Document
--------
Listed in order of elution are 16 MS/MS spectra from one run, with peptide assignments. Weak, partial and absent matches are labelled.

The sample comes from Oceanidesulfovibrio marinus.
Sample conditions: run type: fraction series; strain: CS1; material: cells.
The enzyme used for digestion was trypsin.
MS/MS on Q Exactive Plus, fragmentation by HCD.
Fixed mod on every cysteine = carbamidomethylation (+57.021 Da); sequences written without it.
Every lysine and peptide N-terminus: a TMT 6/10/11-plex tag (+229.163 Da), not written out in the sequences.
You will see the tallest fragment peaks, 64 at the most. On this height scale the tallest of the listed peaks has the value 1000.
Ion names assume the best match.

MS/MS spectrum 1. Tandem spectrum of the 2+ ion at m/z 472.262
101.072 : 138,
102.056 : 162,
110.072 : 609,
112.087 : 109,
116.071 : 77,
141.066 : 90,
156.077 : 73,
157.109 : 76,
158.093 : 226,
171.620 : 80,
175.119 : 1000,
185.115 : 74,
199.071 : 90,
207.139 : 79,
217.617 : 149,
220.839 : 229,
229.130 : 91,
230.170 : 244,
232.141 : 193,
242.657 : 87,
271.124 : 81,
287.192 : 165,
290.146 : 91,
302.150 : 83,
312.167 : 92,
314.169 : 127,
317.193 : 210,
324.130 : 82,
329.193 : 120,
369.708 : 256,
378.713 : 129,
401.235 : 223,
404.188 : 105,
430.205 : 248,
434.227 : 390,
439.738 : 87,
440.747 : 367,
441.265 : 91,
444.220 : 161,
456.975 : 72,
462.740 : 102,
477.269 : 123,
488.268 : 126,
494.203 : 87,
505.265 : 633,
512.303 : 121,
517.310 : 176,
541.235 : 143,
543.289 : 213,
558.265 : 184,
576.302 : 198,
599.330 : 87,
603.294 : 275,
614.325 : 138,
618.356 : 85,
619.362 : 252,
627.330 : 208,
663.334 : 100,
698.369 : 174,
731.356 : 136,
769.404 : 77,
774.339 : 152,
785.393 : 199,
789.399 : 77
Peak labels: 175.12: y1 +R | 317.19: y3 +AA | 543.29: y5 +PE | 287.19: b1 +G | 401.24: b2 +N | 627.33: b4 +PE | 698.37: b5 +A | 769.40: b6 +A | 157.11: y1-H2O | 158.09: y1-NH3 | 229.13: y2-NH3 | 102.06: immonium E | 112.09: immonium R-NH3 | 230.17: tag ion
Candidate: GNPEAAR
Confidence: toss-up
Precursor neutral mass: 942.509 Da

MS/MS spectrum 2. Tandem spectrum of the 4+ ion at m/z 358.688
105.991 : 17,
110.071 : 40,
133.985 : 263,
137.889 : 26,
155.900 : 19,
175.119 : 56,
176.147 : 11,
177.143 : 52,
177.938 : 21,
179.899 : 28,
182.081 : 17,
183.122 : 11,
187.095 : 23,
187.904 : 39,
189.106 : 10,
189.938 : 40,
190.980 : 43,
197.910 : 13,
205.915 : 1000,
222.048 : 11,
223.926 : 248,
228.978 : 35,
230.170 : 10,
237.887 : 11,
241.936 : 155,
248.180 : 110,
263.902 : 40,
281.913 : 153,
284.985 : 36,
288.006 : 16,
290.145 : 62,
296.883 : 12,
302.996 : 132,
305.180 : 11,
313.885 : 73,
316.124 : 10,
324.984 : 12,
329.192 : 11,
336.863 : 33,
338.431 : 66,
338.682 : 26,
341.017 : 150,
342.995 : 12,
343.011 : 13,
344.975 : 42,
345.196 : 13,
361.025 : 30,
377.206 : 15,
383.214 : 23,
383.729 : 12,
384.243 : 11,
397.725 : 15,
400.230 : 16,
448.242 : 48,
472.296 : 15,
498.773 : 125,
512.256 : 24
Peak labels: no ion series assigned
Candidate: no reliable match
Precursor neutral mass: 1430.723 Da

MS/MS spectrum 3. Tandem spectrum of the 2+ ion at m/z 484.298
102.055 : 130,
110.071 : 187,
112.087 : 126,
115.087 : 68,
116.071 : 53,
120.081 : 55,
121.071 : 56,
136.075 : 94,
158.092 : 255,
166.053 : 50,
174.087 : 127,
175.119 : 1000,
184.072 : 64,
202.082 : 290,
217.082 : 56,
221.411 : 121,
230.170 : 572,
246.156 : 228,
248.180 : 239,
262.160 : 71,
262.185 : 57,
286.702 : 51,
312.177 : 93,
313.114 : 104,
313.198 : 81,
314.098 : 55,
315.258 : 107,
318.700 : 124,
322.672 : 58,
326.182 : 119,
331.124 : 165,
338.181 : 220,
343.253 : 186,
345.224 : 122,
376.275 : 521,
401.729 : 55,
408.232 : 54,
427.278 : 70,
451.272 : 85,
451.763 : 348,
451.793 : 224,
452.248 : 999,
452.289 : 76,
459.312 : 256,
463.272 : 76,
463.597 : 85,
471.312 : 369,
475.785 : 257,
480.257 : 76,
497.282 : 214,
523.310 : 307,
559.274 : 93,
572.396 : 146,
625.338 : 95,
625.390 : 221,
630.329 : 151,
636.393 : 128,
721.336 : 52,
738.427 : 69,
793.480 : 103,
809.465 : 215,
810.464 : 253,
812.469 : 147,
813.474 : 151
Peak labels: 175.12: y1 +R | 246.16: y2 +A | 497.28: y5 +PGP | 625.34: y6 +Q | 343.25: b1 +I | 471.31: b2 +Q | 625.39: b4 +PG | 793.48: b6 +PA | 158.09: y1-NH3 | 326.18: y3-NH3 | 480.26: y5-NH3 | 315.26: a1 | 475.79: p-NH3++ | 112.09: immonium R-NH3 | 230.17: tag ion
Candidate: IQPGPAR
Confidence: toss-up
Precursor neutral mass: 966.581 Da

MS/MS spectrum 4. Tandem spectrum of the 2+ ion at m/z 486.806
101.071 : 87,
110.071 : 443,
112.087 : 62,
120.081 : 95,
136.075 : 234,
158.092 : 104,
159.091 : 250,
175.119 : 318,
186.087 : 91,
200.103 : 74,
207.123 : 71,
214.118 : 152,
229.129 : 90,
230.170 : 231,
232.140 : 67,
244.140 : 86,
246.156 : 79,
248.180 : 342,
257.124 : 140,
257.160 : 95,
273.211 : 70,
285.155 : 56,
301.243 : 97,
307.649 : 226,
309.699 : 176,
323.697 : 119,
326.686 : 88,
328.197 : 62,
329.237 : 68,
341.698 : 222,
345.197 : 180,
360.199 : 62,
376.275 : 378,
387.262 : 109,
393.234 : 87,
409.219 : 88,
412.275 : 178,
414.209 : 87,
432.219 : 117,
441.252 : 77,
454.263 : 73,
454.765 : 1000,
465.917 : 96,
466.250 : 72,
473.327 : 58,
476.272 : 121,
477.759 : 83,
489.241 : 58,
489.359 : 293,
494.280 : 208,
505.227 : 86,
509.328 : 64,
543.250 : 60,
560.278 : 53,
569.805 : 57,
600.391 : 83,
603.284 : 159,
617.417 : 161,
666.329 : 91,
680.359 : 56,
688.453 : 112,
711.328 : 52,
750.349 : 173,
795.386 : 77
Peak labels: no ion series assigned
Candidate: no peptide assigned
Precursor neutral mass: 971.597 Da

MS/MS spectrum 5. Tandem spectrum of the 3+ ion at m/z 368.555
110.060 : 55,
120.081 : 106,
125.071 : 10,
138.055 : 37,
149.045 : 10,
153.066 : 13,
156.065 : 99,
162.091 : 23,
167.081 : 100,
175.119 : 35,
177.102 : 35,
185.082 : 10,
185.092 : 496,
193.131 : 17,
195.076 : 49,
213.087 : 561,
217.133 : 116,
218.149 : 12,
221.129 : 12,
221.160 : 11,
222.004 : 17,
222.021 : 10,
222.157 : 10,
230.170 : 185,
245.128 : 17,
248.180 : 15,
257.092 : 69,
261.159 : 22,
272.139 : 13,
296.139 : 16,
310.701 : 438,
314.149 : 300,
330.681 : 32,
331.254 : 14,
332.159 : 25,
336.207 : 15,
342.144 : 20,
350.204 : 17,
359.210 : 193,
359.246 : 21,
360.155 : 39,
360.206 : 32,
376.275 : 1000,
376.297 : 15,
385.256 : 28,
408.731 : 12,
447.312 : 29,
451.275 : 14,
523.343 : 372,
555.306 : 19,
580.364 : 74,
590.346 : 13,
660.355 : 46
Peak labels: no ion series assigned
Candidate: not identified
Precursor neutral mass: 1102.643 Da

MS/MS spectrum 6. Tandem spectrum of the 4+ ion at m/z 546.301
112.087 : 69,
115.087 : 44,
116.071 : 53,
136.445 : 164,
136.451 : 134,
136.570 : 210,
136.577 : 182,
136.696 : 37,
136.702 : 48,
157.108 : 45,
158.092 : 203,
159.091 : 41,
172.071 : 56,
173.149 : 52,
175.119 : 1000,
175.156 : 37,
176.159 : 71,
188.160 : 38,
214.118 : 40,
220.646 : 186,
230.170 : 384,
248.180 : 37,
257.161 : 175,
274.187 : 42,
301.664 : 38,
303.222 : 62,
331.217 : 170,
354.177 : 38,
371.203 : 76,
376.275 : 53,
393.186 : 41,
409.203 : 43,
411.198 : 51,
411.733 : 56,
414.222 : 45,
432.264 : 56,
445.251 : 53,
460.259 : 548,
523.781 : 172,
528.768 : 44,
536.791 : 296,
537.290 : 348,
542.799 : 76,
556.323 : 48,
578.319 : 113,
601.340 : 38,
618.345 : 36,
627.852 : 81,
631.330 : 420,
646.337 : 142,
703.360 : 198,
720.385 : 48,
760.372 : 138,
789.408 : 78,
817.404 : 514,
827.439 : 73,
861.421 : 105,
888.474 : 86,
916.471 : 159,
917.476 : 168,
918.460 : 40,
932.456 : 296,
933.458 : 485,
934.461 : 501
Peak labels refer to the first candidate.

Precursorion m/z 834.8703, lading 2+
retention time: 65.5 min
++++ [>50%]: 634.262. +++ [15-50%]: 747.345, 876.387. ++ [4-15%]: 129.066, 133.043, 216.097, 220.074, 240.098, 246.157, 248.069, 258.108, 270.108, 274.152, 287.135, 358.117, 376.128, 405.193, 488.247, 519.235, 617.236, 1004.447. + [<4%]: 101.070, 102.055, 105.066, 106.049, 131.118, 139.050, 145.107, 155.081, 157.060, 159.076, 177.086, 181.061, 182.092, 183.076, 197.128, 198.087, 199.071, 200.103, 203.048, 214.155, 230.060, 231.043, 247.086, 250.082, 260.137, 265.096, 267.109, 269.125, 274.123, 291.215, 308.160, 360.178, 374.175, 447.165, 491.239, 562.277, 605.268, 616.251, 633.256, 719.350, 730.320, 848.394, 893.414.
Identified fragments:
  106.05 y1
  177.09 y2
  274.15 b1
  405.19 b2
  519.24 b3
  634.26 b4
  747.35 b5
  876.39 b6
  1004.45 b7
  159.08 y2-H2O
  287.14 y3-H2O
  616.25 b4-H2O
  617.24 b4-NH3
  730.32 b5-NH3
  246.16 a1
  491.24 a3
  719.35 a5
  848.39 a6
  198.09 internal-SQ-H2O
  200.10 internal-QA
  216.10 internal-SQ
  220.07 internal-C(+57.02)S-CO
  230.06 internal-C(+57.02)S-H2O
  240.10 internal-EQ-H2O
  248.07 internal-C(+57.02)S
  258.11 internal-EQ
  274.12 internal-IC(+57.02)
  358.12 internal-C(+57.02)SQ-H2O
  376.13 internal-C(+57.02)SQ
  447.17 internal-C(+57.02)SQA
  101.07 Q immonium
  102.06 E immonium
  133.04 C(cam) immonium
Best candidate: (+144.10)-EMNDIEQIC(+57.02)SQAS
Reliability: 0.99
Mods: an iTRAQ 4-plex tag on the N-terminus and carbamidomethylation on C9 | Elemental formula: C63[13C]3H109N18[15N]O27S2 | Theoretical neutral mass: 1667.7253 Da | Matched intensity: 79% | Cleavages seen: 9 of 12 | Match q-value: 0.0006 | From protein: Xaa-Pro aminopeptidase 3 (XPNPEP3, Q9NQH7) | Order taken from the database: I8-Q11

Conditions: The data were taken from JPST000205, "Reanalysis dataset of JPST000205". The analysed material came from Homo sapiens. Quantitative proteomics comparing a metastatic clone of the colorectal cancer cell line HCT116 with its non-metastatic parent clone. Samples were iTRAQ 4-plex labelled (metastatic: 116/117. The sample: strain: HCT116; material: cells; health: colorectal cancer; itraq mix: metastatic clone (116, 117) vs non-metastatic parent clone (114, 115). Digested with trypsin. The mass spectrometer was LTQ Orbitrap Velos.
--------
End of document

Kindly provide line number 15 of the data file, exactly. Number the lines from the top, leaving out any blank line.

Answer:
116.071 : 77,